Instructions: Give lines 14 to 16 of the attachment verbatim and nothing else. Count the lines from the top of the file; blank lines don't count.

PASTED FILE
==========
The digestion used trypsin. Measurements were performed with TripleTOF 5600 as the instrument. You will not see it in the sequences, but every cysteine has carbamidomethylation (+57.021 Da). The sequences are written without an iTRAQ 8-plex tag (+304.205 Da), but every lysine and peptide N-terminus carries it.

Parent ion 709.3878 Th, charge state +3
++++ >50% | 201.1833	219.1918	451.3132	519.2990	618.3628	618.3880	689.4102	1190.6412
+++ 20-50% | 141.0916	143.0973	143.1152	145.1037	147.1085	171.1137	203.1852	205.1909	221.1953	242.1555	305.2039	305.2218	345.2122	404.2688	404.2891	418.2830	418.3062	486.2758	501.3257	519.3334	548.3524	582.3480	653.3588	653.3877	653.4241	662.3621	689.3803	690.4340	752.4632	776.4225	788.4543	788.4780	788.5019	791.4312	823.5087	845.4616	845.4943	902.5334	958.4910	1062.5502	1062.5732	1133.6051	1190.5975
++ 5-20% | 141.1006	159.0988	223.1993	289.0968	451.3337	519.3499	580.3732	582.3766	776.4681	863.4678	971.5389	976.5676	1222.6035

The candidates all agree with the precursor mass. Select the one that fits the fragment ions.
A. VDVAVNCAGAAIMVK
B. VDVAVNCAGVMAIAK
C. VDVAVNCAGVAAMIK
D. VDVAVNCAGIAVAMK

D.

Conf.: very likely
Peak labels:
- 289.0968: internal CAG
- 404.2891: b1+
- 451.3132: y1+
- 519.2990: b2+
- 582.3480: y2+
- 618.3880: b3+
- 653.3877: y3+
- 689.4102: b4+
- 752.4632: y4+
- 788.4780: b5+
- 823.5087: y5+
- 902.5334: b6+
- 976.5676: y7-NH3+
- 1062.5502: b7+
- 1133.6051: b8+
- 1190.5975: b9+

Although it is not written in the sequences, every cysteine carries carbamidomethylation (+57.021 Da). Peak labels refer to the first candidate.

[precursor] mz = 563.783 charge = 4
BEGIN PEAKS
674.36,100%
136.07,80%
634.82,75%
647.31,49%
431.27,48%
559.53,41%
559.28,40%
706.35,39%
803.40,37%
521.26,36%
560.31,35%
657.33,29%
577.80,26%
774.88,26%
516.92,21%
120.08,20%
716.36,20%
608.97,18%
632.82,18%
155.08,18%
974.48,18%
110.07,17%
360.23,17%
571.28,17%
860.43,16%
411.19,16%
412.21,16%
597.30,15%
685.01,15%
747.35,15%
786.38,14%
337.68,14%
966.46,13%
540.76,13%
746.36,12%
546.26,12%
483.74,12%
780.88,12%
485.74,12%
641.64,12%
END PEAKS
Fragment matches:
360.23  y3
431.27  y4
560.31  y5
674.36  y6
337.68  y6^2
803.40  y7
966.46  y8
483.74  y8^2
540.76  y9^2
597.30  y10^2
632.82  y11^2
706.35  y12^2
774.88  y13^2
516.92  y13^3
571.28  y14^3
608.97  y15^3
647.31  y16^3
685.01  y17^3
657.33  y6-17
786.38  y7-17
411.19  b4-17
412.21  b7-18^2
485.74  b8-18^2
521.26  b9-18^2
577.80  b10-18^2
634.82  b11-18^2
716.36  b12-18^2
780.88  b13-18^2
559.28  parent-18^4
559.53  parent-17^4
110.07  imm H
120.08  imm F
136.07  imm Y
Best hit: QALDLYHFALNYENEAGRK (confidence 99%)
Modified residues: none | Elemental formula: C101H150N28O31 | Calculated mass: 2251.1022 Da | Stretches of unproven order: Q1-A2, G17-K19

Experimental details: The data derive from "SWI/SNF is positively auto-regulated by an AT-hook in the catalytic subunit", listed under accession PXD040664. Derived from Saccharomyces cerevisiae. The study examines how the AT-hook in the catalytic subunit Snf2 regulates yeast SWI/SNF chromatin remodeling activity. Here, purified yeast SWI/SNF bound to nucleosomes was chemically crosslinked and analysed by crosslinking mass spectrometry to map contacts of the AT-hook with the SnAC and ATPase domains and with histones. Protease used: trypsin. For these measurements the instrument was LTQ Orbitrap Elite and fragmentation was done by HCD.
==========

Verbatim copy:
- 289.0968: internal CAG
- 404.2891: b1+
- 451.3132: y1+